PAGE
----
Of her decision to focus on putting her content on the web instead of in theaters or on television Rwandan-born and German raised storyteller Amelia Umuhire says “ I watched a lot of web series like Awkward Black Girl, and Broad City and I saw this pattern that a lot of female filmmakers especially that came to be show runners they first had web series. That was a good platform to get recognized quickly. At the same time it also felt very natural because that’s where I spent my time. That’s where I get most of the stuff that I watch- from the internet. So it was a pretty natural decision. It was also the easiest way to get your work out there. There are a lot of independent filmmakers on the festival circuit but then afterwards you don’t get to see them.” Umuhire’s award-winning web series, Polyglot is a window into the Afro-European experience. She describes it as, “a series that depicts the reality I know. It is fiction but it is very much based on my reality in the world and the reality of my sister and friends. The idea as well was to create a series where you can see that there is this kind of cultural fluidity that we have. I just wanted to show the normal life and challenges for people like us.” Umuhire replied to a question regarding the validity of the popularly held belief that there is less racism in Europe than in the United States by saying, “I can only speak for Germany and a bit for the U.K. but I think German society is way more racist than in the U.S.” She does not explore racial issues on her show in an overt way she says but demonstrates how it affects some of the characters on a personal level. For instance, there is a character who has a Masters degree from Africa but must work as a hairdresser when she moves to Germany. “I don’t want to tackle it in a very obvious way but just in the way that it affects people’s lives. When you immigrate you know that you will have a huge loss in status and it shouldn’t be that way. Just because you change the place where you live shouldn’t mean that you have to start from the bottom again especially not in the global system that we have.”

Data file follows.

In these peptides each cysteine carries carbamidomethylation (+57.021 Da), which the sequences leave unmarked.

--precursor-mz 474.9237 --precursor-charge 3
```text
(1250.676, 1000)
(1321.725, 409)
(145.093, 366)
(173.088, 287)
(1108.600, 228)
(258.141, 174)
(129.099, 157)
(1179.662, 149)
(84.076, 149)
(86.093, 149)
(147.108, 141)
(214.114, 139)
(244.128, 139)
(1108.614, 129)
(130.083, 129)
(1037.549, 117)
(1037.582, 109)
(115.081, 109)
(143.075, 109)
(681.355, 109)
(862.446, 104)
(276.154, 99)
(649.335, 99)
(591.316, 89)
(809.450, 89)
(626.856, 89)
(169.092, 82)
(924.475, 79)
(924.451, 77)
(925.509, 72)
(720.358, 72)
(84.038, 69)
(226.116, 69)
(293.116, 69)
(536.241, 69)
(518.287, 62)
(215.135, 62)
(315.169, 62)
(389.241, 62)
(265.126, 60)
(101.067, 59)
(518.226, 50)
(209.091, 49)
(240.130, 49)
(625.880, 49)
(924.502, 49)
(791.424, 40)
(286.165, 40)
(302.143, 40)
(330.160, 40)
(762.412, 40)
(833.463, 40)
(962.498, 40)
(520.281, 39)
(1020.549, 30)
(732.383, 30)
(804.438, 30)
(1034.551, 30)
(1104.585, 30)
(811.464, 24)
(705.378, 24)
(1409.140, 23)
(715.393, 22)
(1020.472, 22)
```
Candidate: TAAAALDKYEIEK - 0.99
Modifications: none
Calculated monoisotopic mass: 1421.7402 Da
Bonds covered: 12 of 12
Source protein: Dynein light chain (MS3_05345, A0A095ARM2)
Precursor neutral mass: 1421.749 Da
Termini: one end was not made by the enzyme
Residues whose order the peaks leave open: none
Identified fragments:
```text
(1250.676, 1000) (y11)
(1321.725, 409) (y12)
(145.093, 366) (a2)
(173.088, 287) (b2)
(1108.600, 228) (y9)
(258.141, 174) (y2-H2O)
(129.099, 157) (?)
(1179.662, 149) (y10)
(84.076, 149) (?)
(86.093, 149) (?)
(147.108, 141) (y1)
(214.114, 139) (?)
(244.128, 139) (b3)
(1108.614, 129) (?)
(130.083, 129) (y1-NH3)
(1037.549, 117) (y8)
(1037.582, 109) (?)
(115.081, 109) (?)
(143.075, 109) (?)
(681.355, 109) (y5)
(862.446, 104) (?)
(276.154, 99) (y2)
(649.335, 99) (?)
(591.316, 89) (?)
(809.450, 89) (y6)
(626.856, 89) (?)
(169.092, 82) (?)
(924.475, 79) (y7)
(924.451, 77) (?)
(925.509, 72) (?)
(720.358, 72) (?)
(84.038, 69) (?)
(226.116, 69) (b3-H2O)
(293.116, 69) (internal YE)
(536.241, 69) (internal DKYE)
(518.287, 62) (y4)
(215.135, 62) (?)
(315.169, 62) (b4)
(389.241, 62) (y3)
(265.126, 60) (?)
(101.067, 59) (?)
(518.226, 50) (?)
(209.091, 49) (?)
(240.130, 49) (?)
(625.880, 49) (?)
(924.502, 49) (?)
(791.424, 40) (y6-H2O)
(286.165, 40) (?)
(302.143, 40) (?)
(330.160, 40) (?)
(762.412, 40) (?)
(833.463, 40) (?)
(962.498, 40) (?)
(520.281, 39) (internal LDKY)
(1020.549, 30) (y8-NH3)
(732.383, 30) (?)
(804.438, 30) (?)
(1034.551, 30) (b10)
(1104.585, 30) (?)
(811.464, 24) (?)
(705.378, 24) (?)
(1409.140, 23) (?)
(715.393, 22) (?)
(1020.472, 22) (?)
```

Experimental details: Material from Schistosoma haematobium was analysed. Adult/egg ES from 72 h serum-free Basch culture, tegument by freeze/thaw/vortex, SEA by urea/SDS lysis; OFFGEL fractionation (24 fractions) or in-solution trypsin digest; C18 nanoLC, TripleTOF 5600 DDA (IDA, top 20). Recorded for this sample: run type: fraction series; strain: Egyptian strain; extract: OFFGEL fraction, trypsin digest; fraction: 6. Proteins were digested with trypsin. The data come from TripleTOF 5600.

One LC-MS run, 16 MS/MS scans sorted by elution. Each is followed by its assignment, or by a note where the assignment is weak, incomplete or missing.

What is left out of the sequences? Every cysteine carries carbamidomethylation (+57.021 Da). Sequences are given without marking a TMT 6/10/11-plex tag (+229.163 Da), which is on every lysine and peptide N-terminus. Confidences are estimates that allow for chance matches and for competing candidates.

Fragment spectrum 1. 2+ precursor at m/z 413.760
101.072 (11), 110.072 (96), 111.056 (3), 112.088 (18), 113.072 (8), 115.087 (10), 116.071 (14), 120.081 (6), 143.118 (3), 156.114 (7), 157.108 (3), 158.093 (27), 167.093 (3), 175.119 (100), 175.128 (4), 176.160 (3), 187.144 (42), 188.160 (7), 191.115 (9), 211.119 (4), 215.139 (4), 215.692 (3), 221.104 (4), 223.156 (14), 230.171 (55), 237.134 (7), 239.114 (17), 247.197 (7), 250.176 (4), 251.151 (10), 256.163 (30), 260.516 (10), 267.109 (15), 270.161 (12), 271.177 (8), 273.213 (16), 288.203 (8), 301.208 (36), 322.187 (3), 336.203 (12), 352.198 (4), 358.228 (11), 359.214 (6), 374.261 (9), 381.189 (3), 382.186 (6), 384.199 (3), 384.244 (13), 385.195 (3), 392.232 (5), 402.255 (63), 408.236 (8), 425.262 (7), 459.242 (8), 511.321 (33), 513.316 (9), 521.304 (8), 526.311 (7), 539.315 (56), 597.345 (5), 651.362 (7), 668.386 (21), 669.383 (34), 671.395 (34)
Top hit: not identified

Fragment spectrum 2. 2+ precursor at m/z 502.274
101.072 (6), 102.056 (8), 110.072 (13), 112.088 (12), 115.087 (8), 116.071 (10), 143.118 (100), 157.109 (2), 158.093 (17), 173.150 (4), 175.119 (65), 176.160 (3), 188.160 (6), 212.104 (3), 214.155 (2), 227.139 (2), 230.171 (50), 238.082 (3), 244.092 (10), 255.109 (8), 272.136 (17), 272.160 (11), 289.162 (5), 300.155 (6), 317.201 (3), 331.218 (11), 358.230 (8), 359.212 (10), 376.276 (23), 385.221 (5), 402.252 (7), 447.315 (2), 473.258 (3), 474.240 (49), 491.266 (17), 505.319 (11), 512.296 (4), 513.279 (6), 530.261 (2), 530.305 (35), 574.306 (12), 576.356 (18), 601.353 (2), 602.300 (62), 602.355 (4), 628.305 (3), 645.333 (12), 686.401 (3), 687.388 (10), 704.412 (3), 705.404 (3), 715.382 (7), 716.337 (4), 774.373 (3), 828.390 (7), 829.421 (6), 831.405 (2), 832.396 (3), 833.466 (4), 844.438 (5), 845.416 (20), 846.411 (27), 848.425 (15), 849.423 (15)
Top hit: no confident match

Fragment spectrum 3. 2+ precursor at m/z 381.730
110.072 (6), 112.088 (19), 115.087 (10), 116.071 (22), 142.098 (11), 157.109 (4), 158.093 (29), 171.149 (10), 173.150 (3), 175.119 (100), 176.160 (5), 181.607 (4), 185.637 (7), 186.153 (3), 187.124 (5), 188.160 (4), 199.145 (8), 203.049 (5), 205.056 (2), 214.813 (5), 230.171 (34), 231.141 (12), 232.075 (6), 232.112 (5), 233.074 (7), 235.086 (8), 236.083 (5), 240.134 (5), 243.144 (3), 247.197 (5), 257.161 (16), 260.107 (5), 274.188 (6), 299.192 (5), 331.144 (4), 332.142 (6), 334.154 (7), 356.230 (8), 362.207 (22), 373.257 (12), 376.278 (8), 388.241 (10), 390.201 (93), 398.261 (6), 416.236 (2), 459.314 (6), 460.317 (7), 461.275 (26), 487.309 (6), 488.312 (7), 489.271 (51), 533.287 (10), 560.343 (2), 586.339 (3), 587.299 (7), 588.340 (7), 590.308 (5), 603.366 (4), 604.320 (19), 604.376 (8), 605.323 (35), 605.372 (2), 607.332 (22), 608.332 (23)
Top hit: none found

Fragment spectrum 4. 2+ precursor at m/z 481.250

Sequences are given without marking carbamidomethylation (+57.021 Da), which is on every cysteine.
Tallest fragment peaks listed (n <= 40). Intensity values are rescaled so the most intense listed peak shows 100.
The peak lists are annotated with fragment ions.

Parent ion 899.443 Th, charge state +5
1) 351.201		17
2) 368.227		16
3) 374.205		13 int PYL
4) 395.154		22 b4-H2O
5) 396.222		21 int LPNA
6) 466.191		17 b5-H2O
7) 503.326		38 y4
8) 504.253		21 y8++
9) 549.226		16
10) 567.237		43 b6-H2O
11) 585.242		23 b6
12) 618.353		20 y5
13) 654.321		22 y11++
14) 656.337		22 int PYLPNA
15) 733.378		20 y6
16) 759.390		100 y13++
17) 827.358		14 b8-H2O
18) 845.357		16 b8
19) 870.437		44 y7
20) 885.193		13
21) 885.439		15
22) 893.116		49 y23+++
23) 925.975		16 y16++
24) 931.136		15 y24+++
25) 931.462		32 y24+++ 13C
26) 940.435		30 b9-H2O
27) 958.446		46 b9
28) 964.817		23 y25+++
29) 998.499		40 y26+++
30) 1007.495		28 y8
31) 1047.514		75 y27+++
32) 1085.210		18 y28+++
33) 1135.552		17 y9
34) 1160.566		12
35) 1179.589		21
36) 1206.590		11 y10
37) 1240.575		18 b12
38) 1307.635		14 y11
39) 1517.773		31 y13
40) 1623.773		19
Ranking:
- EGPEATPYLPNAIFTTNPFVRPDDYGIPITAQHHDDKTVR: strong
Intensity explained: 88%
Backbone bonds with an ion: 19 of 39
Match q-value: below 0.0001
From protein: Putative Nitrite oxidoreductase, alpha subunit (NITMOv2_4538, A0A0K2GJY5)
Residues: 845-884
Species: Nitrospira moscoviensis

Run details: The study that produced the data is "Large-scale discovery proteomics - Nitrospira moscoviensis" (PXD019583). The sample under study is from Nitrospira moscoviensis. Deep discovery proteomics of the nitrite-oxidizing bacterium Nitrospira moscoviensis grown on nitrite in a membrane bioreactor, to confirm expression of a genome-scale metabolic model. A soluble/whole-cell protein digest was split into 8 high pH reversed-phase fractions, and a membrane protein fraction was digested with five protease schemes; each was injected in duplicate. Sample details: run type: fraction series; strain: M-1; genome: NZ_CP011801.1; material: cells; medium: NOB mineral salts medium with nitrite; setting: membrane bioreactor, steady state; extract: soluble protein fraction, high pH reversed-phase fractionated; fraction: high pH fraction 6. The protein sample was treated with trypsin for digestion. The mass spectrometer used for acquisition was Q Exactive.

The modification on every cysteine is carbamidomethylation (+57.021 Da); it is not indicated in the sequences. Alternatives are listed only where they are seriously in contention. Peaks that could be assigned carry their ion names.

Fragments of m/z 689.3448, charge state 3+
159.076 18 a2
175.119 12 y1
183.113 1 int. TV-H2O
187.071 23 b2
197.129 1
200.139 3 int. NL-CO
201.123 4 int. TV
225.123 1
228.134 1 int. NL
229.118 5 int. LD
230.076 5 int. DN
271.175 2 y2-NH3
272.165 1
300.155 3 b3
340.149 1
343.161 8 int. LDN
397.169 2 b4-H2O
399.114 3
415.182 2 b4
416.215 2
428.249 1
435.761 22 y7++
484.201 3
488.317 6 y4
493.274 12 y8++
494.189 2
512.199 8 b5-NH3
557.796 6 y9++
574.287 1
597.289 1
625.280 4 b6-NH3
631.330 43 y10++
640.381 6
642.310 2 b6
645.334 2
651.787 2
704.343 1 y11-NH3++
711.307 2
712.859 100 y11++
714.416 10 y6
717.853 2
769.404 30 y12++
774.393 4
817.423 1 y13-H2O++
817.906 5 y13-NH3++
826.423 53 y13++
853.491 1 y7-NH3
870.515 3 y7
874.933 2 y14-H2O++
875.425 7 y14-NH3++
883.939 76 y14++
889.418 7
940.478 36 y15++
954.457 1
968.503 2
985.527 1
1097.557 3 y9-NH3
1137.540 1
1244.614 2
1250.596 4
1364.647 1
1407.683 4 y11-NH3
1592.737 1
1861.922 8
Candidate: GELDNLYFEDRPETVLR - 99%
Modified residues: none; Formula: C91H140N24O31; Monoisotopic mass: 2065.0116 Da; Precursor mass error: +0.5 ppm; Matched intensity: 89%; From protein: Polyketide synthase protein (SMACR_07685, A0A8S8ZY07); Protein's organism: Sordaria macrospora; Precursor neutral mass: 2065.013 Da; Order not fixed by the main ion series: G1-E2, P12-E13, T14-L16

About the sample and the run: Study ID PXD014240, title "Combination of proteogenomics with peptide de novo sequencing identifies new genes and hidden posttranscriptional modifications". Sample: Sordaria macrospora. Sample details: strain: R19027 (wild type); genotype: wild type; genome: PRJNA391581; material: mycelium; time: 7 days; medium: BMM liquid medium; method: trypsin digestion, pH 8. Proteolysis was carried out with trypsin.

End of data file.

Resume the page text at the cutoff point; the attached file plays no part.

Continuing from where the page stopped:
Another digital project creating a lot of buzz is the virtual reality installation Kanju. In Yoruba the word means “Creativity born of struggle”. The experience details the lives of Africans who are “really building and creating and improving their own circumstances for themselves.” It is truly an interactive experience where the audience is treated to 360 degree live action”. Its creator Stephanie Riggs describes Kanju as a “virtual reality documentary meaning it has no linear storyline but you go through it in a very linear fashion. One of the things I was trying to do with this piece is really try and move the storytelling language of VR forward. Right now there are a lot of storytellers who are just putting a camera in the middle of something and you can turn your head and look around while there is a voiceover. It’s sort of the standard documentary style which I’ve heard a lot of people say that it is confusing. ‘I didn’t know where to look’, ‘I didn’t know if I was missing something’ and so what I did in creating this piece was adding in the best practices of design principles to really guide the audience through an experience rather than just leaving them in places with just the voiceover. It introduces graphical elements, it introduces metaphors as a way of exploring storytelling and really pushes forward the storytelling language of the art.” For those who have never experienced virtual reality storytelling Riggs advises “looking at virtual reality as an immersive experience rather than something you have distance from. There’s a different way of consuming and enjoying content with virtual reality.” Riggs has a detailed blog of the whole process of creating Kanju and details about accessing the experience at